Are you practicing safe selfies? It might be time to examine your photo-clicking habits and put caution first.
In late March, a man visiting the Grand Canyon from Hong Kong tripped while taking a photo, falling over a 1,000-foot rim to his death. According to a 2018 report in the Journal of Family Medicine and Primary Care, 259 people died in 137 incidents between 2011 and 2017 while taking selfies.
Time and again, the smallest misstep, distraction or lapse in judgment has resulted in injury or death. To help raise awareness, the National Park Service published a guide to safe photos, and Yellowstone National Park created a pledge that people can take to protect themselves and the park. One way to practice that pledge, park officials say, is to practice safe selfies.
“No picture is worth hurting yourself, others or the park. Be aware of your surroundings whether near wildlife, thermal areas, roads or steep cliffs,” the website says.
Kathy Kupper, a spokeswoman for the Park Service, says that when people are on vacation, they may not be looking for hazards in the same way they do in their everyday lives.
“We always strive to remind visitors that national parks are wild and natural places, and they are amazing, but people really need to prepare adequately and understand the hazards,” she says. “We want everybody to have a great and memorable vacation, and we don’t want those memories to include an injury or a trip to the hospital.”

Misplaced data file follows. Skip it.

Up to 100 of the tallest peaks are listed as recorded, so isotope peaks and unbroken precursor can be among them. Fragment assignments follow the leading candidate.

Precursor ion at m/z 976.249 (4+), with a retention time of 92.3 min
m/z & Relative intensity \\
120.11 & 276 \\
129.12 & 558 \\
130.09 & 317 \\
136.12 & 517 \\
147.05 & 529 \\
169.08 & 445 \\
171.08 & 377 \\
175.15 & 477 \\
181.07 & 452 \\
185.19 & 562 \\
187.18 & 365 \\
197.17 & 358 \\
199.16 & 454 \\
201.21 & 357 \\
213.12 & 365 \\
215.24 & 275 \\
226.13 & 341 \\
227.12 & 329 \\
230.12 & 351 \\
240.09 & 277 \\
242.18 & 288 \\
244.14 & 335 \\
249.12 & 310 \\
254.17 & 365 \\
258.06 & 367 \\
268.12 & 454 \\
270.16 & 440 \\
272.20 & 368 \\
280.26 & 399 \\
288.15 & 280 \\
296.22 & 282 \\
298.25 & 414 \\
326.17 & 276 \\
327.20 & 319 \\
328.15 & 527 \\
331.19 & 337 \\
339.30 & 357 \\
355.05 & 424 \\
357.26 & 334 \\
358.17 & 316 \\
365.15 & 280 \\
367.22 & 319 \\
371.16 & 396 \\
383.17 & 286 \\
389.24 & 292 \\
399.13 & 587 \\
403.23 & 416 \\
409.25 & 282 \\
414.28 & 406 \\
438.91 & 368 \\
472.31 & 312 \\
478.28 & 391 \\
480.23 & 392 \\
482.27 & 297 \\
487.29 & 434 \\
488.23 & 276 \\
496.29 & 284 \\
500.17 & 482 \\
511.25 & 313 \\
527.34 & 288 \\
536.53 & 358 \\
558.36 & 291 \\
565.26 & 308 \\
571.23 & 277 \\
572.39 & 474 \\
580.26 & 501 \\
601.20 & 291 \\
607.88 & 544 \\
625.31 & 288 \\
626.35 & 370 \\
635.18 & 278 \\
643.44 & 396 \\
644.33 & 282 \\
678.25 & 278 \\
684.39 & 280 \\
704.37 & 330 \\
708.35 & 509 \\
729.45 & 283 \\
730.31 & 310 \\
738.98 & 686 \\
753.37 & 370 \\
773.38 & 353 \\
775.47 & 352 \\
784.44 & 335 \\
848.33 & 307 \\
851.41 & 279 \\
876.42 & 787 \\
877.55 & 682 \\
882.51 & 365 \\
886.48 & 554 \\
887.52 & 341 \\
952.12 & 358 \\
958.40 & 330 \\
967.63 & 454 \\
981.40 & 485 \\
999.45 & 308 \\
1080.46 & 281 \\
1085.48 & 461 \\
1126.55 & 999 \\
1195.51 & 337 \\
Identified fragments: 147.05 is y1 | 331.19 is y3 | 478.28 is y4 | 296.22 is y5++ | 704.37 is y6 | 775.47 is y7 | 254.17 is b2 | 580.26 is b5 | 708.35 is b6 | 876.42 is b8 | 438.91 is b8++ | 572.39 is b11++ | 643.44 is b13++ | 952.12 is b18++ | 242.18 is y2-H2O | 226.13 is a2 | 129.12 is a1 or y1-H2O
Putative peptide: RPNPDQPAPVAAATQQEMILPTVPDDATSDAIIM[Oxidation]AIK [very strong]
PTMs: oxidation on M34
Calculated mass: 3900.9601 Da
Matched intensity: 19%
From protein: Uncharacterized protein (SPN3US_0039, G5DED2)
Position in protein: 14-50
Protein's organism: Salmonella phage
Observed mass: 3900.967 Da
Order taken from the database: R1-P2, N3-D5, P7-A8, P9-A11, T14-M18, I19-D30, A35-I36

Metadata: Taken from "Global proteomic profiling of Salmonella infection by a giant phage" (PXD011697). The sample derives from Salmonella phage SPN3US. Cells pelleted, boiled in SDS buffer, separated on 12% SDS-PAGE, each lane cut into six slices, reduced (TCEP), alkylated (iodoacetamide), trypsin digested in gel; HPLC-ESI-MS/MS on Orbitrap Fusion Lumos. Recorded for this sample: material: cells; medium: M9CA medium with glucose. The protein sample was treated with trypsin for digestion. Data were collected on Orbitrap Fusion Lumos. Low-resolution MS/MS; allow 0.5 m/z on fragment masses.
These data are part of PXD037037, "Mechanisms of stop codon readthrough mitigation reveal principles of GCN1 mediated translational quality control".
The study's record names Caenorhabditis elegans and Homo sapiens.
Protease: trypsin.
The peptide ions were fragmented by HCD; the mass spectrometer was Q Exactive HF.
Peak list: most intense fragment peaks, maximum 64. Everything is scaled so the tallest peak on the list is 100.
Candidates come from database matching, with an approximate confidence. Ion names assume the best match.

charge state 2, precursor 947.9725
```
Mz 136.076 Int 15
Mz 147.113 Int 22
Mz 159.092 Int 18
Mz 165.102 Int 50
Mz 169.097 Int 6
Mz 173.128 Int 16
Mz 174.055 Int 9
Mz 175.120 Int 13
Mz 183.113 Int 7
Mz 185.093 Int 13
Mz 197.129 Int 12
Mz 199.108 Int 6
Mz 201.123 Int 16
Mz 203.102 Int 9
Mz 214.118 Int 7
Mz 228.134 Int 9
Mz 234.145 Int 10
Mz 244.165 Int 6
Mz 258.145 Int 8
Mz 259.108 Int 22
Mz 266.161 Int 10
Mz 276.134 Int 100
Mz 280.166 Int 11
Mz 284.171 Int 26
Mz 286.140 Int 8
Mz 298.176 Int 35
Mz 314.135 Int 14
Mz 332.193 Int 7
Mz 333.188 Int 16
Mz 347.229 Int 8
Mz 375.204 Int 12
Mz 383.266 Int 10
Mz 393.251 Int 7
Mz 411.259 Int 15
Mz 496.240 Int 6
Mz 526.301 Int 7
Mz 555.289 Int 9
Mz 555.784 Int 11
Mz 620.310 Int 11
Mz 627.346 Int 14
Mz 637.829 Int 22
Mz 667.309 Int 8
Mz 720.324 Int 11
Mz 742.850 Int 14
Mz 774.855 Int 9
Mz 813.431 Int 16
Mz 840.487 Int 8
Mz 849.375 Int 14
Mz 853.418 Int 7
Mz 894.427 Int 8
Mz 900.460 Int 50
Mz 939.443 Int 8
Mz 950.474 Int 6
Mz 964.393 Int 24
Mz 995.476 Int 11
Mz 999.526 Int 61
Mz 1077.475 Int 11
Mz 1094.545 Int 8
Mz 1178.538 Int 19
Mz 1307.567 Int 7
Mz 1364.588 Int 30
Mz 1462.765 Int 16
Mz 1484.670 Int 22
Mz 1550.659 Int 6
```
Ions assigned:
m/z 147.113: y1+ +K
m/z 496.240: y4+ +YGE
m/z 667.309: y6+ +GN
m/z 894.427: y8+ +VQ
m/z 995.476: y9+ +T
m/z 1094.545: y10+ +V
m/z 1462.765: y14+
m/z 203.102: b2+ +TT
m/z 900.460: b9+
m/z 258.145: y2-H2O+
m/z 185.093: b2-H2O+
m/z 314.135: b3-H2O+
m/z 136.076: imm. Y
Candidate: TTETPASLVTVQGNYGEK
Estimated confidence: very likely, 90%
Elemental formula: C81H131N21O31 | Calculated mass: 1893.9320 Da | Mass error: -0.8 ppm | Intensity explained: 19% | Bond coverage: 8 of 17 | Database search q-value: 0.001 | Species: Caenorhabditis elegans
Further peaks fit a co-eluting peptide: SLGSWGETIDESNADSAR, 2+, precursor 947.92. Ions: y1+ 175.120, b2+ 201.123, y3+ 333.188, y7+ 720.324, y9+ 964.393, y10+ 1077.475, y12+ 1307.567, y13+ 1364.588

With summer travel season around the bend, keep this checklist in mind for practicing safe selfies:
Stay focused on your surroundings, not your shot. Tripping, slipping and falling, whether into water or from great heights, have all led to selfie deaths. One moment of inattention or distraction could mean the difference between life and death. “Keep your eyes focused on where you’re going and where your feet are more so than what’s in the viewfinder of the camera, especially if you’re trying to take a selfie,” Kupper says. “Make sure your feet are planted firmly before you line up the shot, and then don’t move once you do that.”